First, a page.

Did you READ your bible or Torah today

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In Spirit's picture
Tin-Man

Tin-Man

Lol....always a pleasure to hear from you.

Now that you mention it, I thought I just had to go poo but eww...now I'm wondering if there is a hand up there instead.
I'm still gonna flush down whatever is up there.

Terraphon's picture
@In Spirit

@In Spirit

Now you're a jew? Weren't you the one who cast aside all beliefs and found the spirit of love?

Also, fiat has no idea what belief system he is beholden to. One moment he's a theist, the next he's questioning theists and their faith. It seems that attempting to engage him in any form of conversation only pushes him further from engaging. Good luck.

In Spirit's picture
Terraphon

Terraphon

Allow me to explain. I am Jewish only by lineage from my mother's side which I became aware of only when I was in my 30's. I don't consider myself Jewish as designed by their faith. When I was younger I pondered in many temples, churches and synagogues without ever feeling comfortable in any of them

Terraphon's picture
@In Sprit

@In Sprit

ok, so ETHNICALLY Jewish but not theologically Jewish.

Gotcha.

fiat's picture
Peace

Peace

chimp3's picture
When I was young the

When I was young the Catholics were saying the Mass in Latin. No one knew what the priest was saying, Switching to English did not make much difference.

Calilasseia's picture
When someone says to me that

When someone says to me that the Bible constitutes "great literature", I am left wondering if that someone has read the same book.

To take one example, Leviticus 13 (especially the translation in my copy of the NIV) reads like something written as a spoof to be included in The Life Of Brian. Read it out loud, and imagine whilst doing so, the words being intoned by the voice of one of the cast of that movie, and the end result is hilarious. It reads as if the authors intended future generations to take the piss out of it.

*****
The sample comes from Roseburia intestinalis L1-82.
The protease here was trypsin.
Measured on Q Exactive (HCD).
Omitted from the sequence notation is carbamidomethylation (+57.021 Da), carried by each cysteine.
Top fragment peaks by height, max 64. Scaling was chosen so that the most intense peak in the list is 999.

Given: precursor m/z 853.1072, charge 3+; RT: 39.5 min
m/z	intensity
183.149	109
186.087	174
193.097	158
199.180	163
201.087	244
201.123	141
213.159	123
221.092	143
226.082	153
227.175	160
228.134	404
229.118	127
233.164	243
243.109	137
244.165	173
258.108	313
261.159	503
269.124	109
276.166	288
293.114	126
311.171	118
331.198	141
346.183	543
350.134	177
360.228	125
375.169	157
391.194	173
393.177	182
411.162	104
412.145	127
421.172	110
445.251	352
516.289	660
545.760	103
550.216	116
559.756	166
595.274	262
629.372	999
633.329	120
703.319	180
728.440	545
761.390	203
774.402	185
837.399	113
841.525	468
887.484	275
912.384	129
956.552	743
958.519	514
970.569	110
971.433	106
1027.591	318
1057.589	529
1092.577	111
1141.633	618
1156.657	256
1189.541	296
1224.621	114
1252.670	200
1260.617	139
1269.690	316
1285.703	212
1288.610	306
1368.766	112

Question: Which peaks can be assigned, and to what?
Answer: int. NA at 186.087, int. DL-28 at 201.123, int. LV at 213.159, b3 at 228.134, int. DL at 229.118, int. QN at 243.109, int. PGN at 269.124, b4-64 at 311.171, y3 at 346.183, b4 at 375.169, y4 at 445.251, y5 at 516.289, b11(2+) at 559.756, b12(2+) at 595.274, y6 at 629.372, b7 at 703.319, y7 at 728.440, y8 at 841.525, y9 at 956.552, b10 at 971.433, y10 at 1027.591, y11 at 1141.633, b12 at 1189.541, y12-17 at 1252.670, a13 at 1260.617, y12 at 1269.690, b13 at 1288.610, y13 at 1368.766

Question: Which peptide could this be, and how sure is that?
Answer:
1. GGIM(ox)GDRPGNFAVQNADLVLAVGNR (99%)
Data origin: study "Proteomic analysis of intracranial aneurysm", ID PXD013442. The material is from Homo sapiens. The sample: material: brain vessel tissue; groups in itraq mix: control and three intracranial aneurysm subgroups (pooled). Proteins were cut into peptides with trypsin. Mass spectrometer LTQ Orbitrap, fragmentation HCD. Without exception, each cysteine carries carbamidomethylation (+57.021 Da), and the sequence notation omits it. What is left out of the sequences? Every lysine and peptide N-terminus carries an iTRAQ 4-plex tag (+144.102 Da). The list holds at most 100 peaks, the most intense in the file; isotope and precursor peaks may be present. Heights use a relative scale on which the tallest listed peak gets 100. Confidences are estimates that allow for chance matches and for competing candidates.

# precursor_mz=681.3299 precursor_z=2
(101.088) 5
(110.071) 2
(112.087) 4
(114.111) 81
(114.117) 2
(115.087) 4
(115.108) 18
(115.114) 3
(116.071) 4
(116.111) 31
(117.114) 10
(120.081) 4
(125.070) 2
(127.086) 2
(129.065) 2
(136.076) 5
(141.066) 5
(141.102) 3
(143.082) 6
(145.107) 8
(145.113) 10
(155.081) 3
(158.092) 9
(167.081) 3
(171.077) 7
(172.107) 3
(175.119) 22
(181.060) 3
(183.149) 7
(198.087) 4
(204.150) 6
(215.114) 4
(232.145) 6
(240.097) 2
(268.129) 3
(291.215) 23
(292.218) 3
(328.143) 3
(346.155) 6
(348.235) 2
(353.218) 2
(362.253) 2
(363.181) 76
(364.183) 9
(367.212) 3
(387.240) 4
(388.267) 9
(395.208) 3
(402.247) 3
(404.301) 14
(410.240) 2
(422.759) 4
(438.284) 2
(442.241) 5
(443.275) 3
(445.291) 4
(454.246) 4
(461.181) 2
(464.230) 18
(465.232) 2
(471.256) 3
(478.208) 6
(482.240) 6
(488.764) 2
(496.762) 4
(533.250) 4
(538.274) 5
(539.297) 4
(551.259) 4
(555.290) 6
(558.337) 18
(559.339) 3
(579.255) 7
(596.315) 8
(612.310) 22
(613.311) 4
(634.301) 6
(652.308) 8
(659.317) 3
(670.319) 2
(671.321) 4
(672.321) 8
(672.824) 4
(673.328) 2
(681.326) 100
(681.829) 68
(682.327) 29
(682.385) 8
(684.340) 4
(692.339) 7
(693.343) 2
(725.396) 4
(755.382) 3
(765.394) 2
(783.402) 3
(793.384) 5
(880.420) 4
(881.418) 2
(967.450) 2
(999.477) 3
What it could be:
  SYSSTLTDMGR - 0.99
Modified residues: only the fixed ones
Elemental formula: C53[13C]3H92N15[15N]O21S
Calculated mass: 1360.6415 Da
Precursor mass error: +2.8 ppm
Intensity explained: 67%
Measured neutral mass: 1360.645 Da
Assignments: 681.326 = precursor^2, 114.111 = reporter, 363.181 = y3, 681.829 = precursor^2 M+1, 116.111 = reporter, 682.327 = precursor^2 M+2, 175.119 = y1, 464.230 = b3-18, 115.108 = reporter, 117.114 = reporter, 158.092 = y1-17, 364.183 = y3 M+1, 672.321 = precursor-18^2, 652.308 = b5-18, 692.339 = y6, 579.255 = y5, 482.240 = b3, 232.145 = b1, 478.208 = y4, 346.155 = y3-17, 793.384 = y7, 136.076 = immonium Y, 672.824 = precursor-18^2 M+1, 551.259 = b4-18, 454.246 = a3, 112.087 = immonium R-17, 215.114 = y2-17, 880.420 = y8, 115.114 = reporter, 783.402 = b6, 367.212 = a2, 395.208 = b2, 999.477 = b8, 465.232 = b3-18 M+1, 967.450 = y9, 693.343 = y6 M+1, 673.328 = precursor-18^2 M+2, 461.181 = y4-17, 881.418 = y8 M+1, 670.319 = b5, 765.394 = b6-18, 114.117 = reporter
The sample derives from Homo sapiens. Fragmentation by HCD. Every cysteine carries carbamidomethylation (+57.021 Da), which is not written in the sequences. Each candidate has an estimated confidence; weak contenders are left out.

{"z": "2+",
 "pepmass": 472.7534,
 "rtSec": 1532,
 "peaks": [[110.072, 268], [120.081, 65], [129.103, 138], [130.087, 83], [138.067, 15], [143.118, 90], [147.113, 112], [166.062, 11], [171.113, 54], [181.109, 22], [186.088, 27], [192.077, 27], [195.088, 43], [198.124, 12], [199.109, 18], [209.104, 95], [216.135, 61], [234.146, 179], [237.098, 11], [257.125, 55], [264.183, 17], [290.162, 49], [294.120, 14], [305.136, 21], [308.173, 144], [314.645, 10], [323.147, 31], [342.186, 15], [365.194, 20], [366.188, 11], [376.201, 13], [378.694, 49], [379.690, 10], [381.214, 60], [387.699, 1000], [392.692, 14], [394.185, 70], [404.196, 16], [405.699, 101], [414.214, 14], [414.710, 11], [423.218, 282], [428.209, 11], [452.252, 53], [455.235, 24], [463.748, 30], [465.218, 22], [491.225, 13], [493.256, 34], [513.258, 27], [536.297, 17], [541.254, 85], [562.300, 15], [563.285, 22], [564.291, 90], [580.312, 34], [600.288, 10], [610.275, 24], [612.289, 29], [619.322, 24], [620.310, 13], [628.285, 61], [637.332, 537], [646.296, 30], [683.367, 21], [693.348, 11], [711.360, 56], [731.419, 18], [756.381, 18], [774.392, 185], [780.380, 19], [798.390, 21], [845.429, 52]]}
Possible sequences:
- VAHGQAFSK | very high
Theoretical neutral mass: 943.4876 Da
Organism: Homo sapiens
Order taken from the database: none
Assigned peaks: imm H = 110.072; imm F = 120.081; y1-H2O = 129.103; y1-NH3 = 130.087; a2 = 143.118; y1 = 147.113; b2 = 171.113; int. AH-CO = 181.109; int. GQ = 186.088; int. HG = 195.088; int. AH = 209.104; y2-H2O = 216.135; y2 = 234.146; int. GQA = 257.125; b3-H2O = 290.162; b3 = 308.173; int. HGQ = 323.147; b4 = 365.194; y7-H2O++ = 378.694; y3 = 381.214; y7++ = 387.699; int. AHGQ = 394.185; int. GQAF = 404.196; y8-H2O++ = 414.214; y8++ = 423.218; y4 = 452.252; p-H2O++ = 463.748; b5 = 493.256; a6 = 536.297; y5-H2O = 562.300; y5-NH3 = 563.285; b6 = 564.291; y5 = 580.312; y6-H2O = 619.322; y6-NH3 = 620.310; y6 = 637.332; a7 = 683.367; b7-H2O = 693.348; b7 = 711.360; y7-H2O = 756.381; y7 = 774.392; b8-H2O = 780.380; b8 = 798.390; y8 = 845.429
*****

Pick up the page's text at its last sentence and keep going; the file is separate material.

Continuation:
The fact that the first ten chapters of Leviticus, are devoted to all manner of weirdly intricate ways of setting fire to small furry animals in order to please Magic Man, doesn't really strike me as a foundation upon which literary merit can be built. After a while, all the bizarre procedures involving bits of entrail, and the exact manner in which they are to be barbecued, starts to take on the air of a perverse cookbook written by Dennis Nilsen or Jeffrey Dahmer.

Then of course, there are all those various accounts of Bronze Age Lebensraum conquests, each of which contains its own heavy leavening of shudder-inducing psychopathy. Genesis is basically one grand farce consisting of numerous lesser farces, and much of the rest of the OT I find to be a weapons-grade insomnia cure.

Sheldon's picture
"the rest of the OT I find to

"the rest of the OT I find to be a weapons-grade insomnia cure."

Quality, made me laugh.

I like Clive James (If memory serves) quote about the memoirs of an ex Soviet leader. "Here is a book so dull, that birds would fall unconscious from the sky if it were to be read aloud in the open air."

Diotrephes's picture
Calilasseia,

Calilasseia,

"When someone says to me that the Bible constitutes "great literature", I am left wondering if that someone has read the same book."

The intent of the stories is to teach complete obedience and total loyalty to the Boss in all things great and small. That way when a person is told to invade a town and to kill everyone that is exactly what he will do. A true believer doesn't get to pick and choose what he will do or how he will do it. He will simply do as he is told to do in all matters.

Calilasseia's picture
In short, it's the operating

In short, it's the operating manual for a personality cult.

Cognostic's picture
Setting fire to small furry

Setting fire to small furry animals??? I think I want to give this Christian shit a try!!!! Hey Rat Spit!!! Come here!! I have something I want to show you!

doG's picture
When god appears in reality,

When god appears in reality, I will start reading it again. until then, I seem to be coping fantastically with life, reading the Atheist Republic.

catholicray's picture
I have read the entire

I have read the entire Protestant bible and I am nearly finished with the deuterocanonicals in the Catholic bible I'm also reading through the Church Fathers as well as Denzinger. I've read from a facsimile 1611 KJV with apocrypha NIV, ESV, RSV, NASB, NABRE, and I prefer the RSVCE 2nd Edition.